WHEN you think about Scotland’s population, we boast an inordinate number of musical acts composed of twins. The Proclaimers, Biffy Clyro and... well, the MacDonald Brothers, are just the tip of the iceberg.

Glasgow-based sisters The Van T’s, sometimes known as Hannah and Chloe Van Thompson, give proof to the theory that siblings in bands are more artistically aligned than anybody. The band initially formed with drummer Shaun Hood but also recently recruited bassist Joanne Forbes to the line-up.

Having initially meddled with an acoustic folk-driven sound, the band have morphed into a more grunge-inspired outfit over the course of the past two years. Judging by teaser track Growler, their upcoming EP Laguna Babe is set to be their fuzziest and overtly 90s-inspired release yet.

“I think there’s a more ‘shoegaze’ element to the new EP,” says 21-year-old Hannah. “We take a lot from 90s bands in terms of their approach and techniques.

“We didn’t seem to personally connect with a lot of the stuff we used to write. We took a step back and started to write songs that we’d relate to, as well as genuinely enjoy playing live.”

It may seem curious to many that such a young band (all four are in their early 20s) are so inspired by American acts from the early 90s, but for many Scottish acts this has become the norm.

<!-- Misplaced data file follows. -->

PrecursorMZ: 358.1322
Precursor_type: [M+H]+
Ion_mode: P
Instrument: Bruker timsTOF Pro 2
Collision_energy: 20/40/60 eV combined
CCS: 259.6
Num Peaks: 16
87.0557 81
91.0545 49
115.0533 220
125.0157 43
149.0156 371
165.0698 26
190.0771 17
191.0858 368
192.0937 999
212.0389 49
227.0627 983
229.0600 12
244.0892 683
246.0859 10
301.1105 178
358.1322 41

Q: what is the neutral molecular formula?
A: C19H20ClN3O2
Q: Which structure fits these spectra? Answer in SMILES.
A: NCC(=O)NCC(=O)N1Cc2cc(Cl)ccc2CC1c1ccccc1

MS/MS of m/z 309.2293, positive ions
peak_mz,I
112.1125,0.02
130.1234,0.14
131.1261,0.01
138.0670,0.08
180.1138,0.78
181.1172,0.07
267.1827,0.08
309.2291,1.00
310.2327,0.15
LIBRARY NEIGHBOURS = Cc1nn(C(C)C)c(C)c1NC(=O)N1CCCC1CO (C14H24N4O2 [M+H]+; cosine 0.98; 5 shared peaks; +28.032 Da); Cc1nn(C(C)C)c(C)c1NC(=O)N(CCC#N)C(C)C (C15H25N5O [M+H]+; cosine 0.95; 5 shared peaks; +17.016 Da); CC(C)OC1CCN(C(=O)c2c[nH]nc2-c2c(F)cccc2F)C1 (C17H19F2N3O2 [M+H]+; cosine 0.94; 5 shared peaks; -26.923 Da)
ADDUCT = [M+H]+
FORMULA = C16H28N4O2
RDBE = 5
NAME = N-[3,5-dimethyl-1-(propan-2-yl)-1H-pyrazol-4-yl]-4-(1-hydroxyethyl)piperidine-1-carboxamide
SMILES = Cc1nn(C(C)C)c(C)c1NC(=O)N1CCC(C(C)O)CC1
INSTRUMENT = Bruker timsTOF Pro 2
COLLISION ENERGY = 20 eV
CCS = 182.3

Catholic Action and WOMPS are both good examples of Glasgow-based acts reinventing the fuzz-rock style in a distinct and refreshing way. The Van T’s newest tracks manage to both emulate the genre and add their own touches, notably surf-rock guitar melodies and vocal harmonies.

This DIY scene as a whole is one that the four-piece appear to be well attached to, and Hannah particularly hails the inclusivity of Glasgow’s music community.

“We support bands and they support us back – to know that support structure exists is pretty cool,” she said. “Despite certain attitudes, Glasgow’s music scene and industry also has an increasing number of female acts and musicians.

“Have we ever been treated differently because of gender? I don’t think we have, at least not first hand. We work hard, we play hard just as any band would.”

The band’s hard work has already earned them slots at T in the Park, Wickerman and Electric Fields festivals, as well as support from the likes of BBC Radio’s Vic Galloway and Amazing Radio’s Jim Gellatly.

Given Hannah’s comments about community support, it’s also unsurprising that the band are choosing to launch their upcoming EP alongside a Glasgow band doing exactly the same thing.

“Our EP launch will be at The Hug and Pint on November 14, but we’re not doing it alone,” says Hannah. “United Fruit launch their new EP the same night. After that, we’re looking at new material and a Scottish tour.”

Glasgow-based gig-goers looking for a way to spend their Hallowe’en evening can also catch the band at Bloc tonight for a free show.